Home Uncategorized Letters to The Bridge 9.11.14 – 9.25.14

Letters to The Bridge 9.11.14 – 9.25.14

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The Bridge welcomes your letters. Address them to editorial@montpelierbridge.com. Please keep them under 300 words and include your town or city of residence. We reserve the right to edit letters prior to publication.

Is FairPoint  Fair?

To the editor:
Over the last few months you may have heard about our labor issues between FairPoint Communications and its unions, the International Brotherhood of Electrical Workers and the Communications Workers of America.  This is another in a long list of losses being forced on the middle class.  I am not going to ramble on over “unions vs. the company.”  This is about what is right, and what should be protected.  I am a union leader who is responsible for protecting the wages and benefits for hundreds of Vermonters who work for FairPoint.  This fight is about honesty and integrity in corporate America.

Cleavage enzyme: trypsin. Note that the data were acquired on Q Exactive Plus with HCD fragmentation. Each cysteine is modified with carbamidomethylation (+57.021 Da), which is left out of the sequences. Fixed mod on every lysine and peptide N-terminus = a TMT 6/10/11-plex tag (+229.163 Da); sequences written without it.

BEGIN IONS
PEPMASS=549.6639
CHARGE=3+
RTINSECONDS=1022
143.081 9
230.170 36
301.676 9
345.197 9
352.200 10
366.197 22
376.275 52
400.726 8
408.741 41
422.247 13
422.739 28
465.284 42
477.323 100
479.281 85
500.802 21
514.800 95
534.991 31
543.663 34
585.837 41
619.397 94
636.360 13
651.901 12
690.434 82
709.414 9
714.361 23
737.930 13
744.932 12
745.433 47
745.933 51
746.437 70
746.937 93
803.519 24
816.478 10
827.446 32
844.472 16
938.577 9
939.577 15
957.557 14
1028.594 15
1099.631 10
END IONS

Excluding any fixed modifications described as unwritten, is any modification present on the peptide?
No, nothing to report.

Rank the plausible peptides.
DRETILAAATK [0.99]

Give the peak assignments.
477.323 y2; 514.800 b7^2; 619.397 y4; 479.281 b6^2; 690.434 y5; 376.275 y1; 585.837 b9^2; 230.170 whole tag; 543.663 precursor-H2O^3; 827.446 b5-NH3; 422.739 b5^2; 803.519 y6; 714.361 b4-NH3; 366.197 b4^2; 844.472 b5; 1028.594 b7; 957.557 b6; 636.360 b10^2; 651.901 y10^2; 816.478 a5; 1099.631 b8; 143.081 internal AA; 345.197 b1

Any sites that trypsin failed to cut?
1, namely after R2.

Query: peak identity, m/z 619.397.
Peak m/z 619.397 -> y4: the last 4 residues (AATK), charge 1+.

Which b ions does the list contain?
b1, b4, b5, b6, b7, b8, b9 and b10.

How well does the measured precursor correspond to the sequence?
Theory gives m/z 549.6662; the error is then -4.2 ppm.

Twenty-seven years ago, I was discharged from the U.S. Navy and searched, like most Americans, for a career.  I followed in my father’s footsteps, after his constant encouragement to find a “career” that would provide security and benefits for my future–like the phone company had for him.  I applied, passed the tests and was offered a job.  The starting pay was not great, there was little vacation time, and weekend work was required.  But I invested 27 years of my life in the phone company.  I’ve worked outside in all kinds of Vermont weather, endured slips and falls, a broken ankle, poison ivy, bug and dog bites.  Phone company workers are called out to repair service outages at all times of the day, resulting in interruptions in family events and holidays.  We do this because we love the work, and the salary and benefits it provides us and our families.